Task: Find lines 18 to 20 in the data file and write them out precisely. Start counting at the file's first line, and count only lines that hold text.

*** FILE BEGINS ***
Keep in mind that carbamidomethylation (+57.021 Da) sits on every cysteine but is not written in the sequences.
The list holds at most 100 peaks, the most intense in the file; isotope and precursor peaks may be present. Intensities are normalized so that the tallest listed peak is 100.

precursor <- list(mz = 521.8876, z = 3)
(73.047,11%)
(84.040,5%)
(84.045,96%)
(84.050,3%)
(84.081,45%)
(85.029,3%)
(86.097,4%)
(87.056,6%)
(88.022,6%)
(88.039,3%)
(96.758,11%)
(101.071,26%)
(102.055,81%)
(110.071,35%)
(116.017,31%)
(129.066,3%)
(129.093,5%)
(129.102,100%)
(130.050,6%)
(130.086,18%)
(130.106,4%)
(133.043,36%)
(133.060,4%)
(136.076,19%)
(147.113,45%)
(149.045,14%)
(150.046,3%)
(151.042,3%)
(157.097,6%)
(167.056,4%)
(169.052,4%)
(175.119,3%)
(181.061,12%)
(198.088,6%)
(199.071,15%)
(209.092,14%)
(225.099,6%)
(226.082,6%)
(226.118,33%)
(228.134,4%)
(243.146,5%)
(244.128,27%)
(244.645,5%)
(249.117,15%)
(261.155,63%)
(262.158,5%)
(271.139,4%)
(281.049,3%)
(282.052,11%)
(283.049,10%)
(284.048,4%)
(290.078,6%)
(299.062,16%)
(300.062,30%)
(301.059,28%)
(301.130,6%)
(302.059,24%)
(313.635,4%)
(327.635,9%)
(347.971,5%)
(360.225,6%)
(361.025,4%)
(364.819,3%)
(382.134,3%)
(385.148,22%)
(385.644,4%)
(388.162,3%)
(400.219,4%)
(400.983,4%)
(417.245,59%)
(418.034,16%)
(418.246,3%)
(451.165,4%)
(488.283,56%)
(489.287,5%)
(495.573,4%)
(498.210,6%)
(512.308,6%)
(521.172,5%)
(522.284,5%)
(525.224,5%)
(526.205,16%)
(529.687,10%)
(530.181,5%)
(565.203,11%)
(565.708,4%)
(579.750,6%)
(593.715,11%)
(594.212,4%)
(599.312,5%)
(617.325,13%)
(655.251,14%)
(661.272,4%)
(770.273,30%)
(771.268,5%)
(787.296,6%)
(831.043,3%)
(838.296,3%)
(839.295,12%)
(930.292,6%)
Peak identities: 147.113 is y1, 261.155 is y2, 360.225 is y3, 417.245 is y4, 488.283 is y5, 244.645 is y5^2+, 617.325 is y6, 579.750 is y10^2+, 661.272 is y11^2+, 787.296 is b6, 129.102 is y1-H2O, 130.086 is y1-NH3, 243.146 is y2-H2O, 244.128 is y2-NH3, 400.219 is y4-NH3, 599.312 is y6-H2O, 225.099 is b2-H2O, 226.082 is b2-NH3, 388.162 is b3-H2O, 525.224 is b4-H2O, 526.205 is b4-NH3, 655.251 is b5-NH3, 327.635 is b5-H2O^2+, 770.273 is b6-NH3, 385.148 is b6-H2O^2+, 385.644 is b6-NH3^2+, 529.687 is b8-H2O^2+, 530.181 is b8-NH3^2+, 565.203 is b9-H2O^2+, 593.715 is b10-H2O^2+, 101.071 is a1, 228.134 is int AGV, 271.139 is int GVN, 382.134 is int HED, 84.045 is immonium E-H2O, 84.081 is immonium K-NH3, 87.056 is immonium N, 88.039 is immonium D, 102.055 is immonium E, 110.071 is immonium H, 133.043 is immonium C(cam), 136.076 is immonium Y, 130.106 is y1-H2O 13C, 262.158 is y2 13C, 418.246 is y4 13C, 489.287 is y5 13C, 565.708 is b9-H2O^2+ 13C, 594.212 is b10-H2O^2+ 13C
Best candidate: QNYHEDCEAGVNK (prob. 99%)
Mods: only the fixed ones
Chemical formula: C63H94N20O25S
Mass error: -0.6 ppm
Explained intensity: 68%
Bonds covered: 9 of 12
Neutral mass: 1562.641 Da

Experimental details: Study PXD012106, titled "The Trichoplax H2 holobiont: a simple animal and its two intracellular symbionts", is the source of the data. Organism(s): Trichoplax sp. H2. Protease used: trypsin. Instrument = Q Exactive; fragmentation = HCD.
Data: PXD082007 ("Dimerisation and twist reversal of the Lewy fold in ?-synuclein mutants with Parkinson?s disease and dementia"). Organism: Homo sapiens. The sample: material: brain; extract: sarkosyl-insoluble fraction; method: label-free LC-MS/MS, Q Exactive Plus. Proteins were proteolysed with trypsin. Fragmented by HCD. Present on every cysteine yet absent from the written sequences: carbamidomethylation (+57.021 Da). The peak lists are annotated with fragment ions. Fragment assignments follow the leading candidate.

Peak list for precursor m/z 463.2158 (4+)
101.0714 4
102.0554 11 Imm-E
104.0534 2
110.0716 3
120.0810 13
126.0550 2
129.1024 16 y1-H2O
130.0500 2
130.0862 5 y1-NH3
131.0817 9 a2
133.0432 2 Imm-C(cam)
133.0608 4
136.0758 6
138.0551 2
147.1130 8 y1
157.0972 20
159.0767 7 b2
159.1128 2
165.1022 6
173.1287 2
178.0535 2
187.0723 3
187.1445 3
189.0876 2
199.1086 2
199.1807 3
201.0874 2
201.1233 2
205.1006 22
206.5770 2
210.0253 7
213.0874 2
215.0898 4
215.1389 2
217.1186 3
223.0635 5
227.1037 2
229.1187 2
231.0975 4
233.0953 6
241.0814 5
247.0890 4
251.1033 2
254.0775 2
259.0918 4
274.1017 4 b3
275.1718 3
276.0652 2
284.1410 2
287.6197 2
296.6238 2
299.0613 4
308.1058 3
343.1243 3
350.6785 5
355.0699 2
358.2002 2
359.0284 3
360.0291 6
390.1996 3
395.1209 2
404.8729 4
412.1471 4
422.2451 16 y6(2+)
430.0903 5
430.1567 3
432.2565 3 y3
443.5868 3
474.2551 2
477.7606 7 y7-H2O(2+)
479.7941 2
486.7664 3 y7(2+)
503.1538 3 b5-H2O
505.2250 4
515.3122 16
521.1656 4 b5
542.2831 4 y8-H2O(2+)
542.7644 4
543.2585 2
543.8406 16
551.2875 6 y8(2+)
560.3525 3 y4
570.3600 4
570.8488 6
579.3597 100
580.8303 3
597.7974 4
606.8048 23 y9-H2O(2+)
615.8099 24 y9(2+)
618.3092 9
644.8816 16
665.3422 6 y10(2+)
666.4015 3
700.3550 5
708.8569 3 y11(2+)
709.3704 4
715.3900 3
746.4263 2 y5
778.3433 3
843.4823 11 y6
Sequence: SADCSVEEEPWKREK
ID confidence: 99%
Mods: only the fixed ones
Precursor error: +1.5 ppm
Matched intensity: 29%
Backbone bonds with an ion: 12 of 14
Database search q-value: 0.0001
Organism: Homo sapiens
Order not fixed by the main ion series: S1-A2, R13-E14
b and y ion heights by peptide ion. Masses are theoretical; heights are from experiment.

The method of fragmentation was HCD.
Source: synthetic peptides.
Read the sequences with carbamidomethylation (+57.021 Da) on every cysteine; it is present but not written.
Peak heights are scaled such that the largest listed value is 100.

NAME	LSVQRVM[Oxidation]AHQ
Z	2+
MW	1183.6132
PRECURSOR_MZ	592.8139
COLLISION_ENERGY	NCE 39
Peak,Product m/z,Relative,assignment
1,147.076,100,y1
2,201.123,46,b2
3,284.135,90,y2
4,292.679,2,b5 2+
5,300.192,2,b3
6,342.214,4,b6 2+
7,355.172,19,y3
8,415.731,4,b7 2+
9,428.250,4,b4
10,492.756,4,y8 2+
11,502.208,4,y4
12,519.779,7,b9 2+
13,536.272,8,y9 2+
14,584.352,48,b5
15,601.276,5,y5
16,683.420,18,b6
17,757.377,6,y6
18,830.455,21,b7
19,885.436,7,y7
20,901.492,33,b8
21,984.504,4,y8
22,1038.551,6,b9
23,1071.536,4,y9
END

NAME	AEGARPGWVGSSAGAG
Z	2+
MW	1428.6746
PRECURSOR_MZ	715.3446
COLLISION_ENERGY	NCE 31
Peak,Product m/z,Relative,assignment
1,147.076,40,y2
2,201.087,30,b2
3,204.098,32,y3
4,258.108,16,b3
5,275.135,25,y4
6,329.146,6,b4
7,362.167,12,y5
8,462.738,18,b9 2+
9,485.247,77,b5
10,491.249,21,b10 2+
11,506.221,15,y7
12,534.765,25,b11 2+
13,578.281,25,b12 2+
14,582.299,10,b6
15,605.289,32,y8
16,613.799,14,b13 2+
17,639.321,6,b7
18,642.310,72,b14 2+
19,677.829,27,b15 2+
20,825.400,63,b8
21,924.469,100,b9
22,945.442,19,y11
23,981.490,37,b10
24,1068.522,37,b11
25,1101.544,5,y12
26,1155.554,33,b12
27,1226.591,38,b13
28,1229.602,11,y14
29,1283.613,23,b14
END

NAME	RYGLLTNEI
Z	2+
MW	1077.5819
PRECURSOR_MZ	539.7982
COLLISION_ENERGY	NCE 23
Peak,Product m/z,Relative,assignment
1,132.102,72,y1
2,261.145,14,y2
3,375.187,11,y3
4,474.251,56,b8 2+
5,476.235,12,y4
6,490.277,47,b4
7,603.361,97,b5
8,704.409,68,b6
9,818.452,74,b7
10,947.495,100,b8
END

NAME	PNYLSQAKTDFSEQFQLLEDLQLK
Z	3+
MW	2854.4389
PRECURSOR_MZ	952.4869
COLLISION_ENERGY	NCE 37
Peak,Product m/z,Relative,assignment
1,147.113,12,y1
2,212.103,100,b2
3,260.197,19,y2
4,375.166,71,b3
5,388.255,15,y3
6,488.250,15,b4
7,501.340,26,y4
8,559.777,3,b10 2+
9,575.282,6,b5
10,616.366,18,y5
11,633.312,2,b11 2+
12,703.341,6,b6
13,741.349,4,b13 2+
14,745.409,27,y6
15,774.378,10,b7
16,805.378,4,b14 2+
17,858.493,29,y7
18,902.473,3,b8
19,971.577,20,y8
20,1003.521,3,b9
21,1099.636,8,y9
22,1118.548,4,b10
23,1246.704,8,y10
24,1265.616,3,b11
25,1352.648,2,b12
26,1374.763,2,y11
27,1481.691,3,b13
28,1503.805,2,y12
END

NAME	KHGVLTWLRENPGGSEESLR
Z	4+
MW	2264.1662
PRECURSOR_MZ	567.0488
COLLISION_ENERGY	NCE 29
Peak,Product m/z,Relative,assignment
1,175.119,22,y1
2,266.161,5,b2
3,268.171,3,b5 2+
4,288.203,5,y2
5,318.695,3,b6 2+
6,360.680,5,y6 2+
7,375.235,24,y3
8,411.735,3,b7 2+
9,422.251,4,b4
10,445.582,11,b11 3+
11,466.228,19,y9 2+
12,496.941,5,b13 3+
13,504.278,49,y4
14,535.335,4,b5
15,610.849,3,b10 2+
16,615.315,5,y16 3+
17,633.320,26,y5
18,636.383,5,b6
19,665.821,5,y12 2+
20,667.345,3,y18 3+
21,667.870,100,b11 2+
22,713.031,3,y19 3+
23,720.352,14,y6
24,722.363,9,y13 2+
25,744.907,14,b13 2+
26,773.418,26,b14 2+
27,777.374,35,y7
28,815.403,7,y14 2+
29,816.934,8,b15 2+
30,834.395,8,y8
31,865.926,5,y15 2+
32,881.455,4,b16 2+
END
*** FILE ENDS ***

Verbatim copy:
(116.017,31%)
(129.066,3%)
(129.093,5%)